Newswise — WELLESLEY, MASS. Jan. 9, 2020 – At an event at Wellesley College, Ambassador Susan Rice shed light on the current Iran crisis, saying that the Iranians were sending the U.S. a very powerful message with their retaliatory strikes on a military base in Iraq. 

“My assessment is that the Iranians not only chose to target those missiles in a way that was going to minimize the risk of casualties—hitting hangars, not barracks for example—but they also warned us … You may think, ‘That is good, a bullet dodged. We got Gen. Qassim Suleimani and they got hangars; that is a good deal.’ If you think that, you do not know Iran.” Rice said.

“You heard President Trump say yesterday, ‘Iran will not get a nuclear weapon on my watch.’ They wouldn’t have got one on his watch if he had kept the deal in place. Now, he faces a tough choice,” Rice continued. “Iran has by some estimates maybe 10 months to [have enough material for a nuclear weapon]. And 10 months from now is guess when? We are less safe, we have lost a lot of strategic ground in the region.”

In conversation with Wellesley American studies professor Michael Jeffries, Rice also discussed her new memoir, Tough Love: My Story of the Things Worth Fighting For, as well as her family, upbringing, challenges she faced early in her career, and her time in the Obama administration. 

The event was part of a series marking the 10th anniversary of the Madeleine Korbel Albright Institute for Global Affairs and its Wintersession program at Wellesley, founded by former Secretary of State Madeleine Albright, a 1959 graduate of the College. 

“Since its founding, the Albright Institute has sought to address many of the most pressing global issues of our time, and to do so with a multidisciplinary approach. Central to its mission—and indeed, the College’s mission—is the belief that the surest way to bring positive change to our fast-moving, complex world is through advancing women’s leadership,” said Wellesley College President Paula A. Johnson in her introduction. “How fitting, then, and what a privilege it is, to welcome one of our nation’s most distinguished public servants to campus.”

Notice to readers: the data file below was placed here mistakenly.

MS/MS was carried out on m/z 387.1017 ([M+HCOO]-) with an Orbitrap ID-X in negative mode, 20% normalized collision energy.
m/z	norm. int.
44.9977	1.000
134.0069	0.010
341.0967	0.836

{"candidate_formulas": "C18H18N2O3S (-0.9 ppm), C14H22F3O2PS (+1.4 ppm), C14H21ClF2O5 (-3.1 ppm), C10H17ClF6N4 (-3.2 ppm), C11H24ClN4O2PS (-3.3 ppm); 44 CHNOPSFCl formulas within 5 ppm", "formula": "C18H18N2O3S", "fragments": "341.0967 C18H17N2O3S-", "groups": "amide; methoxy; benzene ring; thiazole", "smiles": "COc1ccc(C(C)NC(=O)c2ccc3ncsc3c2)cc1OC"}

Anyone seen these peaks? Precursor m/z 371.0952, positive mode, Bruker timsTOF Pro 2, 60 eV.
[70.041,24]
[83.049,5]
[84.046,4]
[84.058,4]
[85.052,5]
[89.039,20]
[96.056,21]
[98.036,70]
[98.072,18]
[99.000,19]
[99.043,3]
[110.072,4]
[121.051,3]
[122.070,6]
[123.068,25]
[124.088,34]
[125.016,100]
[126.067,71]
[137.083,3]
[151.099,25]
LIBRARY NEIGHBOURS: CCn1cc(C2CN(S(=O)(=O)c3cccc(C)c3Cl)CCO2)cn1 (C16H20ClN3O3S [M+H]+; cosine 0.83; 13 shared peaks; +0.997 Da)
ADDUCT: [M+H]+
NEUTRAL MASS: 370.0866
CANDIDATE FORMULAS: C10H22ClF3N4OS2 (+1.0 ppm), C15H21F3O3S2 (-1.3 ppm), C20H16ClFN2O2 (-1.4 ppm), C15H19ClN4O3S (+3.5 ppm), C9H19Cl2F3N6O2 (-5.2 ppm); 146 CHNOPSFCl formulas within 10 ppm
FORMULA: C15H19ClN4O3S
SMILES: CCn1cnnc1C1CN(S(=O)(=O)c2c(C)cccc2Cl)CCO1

Annually, 40 Wellesley students from across majors and disciplines are chosen to participate in the Albright Institute’s three-week Wintersession program and a global internship later in the year. Over Wintersession, Fellows attend lectures about global issues and work in multidisciplinary groups on projects, which this year they will present before Secretary Albright.

View the conversation with Susan Rice here.

About Wellesley College:

Since 1875, Wellesley College has been a leader in providing an outstanding liberal arts education for women who will make a difference in the world. Its 500-acre campus near Boston is home to some 2,400 undergraduate students from 49 states and 58 countries.